“Anything is Possible,” is a slightly better song, starting with a good funky bass line and accompaniment helped along by some slap bass lines additionally heard. Some interesting moments however do come to light such as the short and sweet backing vocals, a small bridge in the middle with a groovy guitar solo and Christine’s keyboard chords....but then it becomes longer with a guitar solo rising and dipping before the chorus comes back in. “Calumny,” is a sweet song of love, and a song which I love to listen to as it reminds me of a modernised version of “Warm Ways,” or even “Brown Eyes,” from Fleetwood Mac’s experimental 1979 album, “Tusk.” Regardless, it’s a sweet slow ballad and typical of Christine’s hand even though it isn’t a song which is not written by her but by her brother. What makes it appealing is the overlapping and fading in of backing vocals, synth strings and a beautiful chordal progression as the song’s lyrical content wraps itself around the way of the turning harmonies. If there is only one aspect which I don’t like about this song it’s the use of percussion pipes, or the sound of electronic xylophones which date this song too early on unfortunately but it remains a brilliant song amongst the mixed content on this album. “So Sincere,” reminds me of a song written by Never the Bride, a band whose content of influences stem more than just Melissa Etheridge. However it’s never a good idea to follow on with a slow ballad and move onto another one. There is however a constant shimmering quality from this song which sounds like “Brown Eyes,” from Fleetwood Mac’s “Tusk,” album and that can’t be overlooked. It is a pity that it ends on a weak ending. And the next song is no better, “Easy Come Easy Go,” as the listener is faced with a strange keyboard part which fades in by the second verse and gives it a spooky feeling even if the song has simple lyrics. Then it is replaced by the endless chorus and vocals which never change.

      Who is the song “Liar,” written for? It must create some kind of drama for Fleetwood Mac/Christine McVie fans. This is the kind of the song which fans of Chicken Shack may well love, not for the sheer reason that it moves musically away from her blues originality, but simply for the blue notes Christine puts into the song musically. And from there the style of the album starts to change rapidly, going from a 1990’s feel, to 1980’s, 1970’s and 1960’s because the next song “Sweet Revenge,” also breathes familiarity, similar to the title song, “Heroes are Hard to Find,” from Fleetwood Mac’s 1960s days album. It would probably be a good song to listen to if driving, but it doesn’t touch my soul as much as the other songs on this album have so far done.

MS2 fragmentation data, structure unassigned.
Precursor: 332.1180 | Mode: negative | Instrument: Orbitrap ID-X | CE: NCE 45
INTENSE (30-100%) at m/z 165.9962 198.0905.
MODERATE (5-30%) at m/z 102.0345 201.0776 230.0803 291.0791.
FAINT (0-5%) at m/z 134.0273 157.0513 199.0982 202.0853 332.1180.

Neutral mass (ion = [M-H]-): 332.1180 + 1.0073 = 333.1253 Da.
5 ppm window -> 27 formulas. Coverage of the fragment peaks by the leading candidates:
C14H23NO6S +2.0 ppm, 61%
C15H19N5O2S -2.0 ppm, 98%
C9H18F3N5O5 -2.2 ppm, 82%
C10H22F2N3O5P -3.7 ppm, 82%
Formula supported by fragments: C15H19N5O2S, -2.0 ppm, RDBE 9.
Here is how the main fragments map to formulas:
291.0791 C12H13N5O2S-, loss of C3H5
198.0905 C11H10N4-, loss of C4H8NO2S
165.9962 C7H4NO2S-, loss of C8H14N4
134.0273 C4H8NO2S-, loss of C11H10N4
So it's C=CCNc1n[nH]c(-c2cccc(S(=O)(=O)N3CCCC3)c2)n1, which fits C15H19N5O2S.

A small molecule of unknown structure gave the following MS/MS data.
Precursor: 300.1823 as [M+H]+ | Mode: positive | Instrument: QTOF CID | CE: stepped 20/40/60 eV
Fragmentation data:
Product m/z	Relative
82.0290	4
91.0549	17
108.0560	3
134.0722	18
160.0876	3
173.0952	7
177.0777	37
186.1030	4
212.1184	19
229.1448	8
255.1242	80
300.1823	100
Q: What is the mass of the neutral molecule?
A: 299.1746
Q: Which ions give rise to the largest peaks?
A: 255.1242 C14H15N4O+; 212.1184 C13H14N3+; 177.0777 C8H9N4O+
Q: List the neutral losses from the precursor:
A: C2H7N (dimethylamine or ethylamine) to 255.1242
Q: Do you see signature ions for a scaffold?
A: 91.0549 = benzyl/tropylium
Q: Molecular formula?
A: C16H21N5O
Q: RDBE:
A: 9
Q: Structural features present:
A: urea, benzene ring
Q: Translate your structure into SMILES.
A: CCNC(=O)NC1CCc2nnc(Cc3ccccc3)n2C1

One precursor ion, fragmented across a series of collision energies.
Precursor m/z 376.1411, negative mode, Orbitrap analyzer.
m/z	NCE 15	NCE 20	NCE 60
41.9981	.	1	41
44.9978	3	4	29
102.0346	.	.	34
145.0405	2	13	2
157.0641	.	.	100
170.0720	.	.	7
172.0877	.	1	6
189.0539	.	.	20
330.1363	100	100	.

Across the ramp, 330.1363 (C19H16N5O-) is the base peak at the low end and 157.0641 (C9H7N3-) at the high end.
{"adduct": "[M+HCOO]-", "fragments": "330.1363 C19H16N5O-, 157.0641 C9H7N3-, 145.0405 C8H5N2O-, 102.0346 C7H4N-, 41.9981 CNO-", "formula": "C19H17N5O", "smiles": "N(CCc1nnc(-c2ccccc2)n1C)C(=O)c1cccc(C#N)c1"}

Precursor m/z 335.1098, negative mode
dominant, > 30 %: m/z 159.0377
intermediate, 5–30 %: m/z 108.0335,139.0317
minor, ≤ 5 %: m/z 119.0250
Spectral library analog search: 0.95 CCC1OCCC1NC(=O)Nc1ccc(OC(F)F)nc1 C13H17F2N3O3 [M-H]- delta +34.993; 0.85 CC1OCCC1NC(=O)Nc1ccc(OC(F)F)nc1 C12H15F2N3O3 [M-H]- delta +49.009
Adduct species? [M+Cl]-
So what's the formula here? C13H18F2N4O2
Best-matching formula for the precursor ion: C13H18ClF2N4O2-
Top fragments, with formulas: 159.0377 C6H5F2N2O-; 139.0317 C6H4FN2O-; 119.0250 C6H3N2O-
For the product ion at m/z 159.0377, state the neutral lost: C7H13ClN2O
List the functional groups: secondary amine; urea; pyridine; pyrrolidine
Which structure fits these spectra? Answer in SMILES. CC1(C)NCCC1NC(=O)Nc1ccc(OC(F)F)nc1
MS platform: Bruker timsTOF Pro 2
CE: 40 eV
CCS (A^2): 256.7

“Forgiveness,” could well have been written along the lines of “I could be so good for you,” from the Minder TV series, because there is a British sounding style rocking which bounces this song along. It works well but it’s a bit late on this album and sounds like a 1980’s love song. Talking of which, “Givin’ It Back,” is a sweet song despite its plea in love, faith or just friendship. It is a typical Christine McVie song with strong backing choruses of vocals which clouds and drowns the music in a creamy, romantic way rather than volatile. Certainly as the end song, it marks the end of an interesting album, but nothing which shouts from the rooftops that this is a definite purchase earmarked by fans looking for songs which could have been on another Fleetwood Mac album but never got there.


      ** Album Inlay **


      A few photos of Christine are included in the glossy silver and black CD inlay booklet and whilst the lyrics have also been included they are really difficult to read as they have been printed in light silver upon dark silver; not that you would want to read the lyrics anyway as there are no eye opening moments here of fluid poetry and it seems this artist still reverts to using simplistic rhyming lines rather than anything which is deep and meaningful but maybe this is a distinct characteristic of Christine McVie.


      ** Conclusion **


      As a fan of Fleetwood Mac it is easy to pass by or dismiss how bad this album really is. I really want to warm to Christine on this album – I really do - or perhaps to admire and congratulate her on releasing an album “In the meantime,” whilst Fleetwood Mac battle it out themselves into joining together for another album.

      Whilst there are some fantastic songs on here, there are some really mundane lyrics and although it is good to hear the changes in Christine’s voice where on Fleetwood Mac I never got to hear the gloss of her voice, the mixed characters of the songs on this album to conclude are not inspiring enough to consider buying this album – unless you are a big fan of Fleetwood Mac music in general OR love the calming quality of Christine's husky, romantic voice. The problem is that some songs sound too dated which is a pity although I’m sure “In the Meantime” serves up a good plate of mixed flavours, but nothing you will likely to remember in the long term. Thanks for reading. ©Nar2 2007

      For samples of the songs, you can visit:

      http://www.rhapsody.com/christinemcvie/inthemeantime

      “In the Meantime,” by Christine McVie
      Sanctuary Records
      Released 21 June 2004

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    • Product Details

      Disc #1 Tracklisting
      1 Friend
      2 You Are
      3 Northern Star
      4 Bad Journey
      5 Anything Is Possible
      6 Calumny
      7 So Sincere
      8 Easy Come, Easy Go
      9 Liar
      10 Sweet Revenge
      11 Forgiveness
      12 Givin' It Back